A recent survey has found that the majority of immigrants living in Switzerland are happy with their life.
The survey, titled On the Move, is not due to be published in full until next year, but initial results were published in Swiss newspaper Blick last month. For the survey, 6,000 immigrants from 11 countries (from across Europe, North and South America, India and West Africa) were asked about how they felt about living in Switzerland.
The vast majority (90 per cent) said that they were either satisfied or very satisfied that they moved to the country.
A large proportion (approximately 70 per cent) of those questioned said they had moved to Switzerland to advance their careers and that they were in a better situation than they had been in their home country.
The figure was higher (75 per cent) for people from southern European countries such as Portugal, Italy and Spain, but less pronounced for British people and those from North and South America.
However, despite enjoying life in Switzerland, many immigrants admitted to still feeling a close attachment to their home country and many were unsure as to whether they would assume Swiss citizenship.
Two notable exceptions were the French and the South Americans, a majority of whom said they felt a stronger attachment to Switzerland than they did to their home country.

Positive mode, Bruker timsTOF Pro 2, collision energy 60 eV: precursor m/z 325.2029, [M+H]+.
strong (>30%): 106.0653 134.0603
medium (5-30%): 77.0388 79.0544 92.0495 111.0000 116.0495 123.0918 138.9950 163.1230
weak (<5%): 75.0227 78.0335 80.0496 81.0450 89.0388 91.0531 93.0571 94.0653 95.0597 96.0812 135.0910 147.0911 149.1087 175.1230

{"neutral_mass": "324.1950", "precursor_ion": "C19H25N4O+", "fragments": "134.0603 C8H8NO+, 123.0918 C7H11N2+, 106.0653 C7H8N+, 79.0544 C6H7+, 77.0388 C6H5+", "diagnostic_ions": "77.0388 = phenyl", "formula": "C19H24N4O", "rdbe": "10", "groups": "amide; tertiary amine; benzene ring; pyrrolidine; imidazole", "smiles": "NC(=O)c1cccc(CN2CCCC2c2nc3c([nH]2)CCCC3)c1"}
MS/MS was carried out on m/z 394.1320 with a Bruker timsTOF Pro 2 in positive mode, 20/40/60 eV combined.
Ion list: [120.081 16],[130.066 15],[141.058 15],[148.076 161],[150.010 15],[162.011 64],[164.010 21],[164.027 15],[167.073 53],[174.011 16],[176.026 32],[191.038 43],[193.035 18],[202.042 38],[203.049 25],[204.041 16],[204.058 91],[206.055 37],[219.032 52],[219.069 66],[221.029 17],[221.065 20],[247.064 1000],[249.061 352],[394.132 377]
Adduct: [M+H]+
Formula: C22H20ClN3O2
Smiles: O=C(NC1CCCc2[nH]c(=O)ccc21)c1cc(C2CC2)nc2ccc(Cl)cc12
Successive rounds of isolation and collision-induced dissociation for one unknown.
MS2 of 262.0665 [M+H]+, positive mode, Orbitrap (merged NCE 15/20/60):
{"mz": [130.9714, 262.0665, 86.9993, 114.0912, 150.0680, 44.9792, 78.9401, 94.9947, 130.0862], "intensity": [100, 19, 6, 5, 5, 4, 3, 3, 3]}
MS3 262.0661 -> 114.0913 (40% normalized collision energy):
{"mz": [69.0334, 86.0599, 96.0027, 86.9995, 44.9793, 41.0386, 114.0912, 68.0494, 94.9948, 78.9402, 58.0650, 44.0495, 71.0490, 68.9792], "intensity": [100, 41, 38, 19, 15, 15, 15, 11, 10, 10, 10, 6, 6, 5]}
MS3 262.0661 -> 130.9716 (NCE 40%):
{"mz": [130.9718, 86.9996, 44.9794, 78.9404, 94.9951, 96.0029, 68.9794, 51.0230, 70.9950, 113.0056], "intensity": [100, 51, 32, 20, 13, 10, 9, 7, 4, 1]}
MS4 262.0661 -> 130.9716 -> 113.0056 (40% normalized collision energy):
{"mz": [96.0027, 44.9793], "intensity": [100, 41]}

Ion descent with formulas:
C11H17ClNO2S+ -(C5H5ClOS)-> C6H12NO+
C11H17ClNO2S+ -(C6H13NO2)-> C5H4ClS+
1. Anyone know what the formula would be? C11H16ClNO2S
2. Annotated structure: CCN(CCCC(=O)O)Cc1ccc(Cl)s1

Immigrants from Portugal, Austria and Germany felt least attached to Switzerland, at 30 percent.
One of the survey’s researchers, Philippe Wanner, told Blick that the strength of feeling towards Switzerland depended on how the immigrant viewed their move. If migration is considered a professional opportunity, the feeling of connection to the adopted country is stronger.
This could, he says, explain why the French, who often come to Switzerland because they are dissatisfied with France, feel a strong attachment to their adopted country while the Portuguese, who usually come out of necessity, do not.
Just under half of those surveyed professed to wanting to become Swiss at some point in the future.
Article published 18th August 2017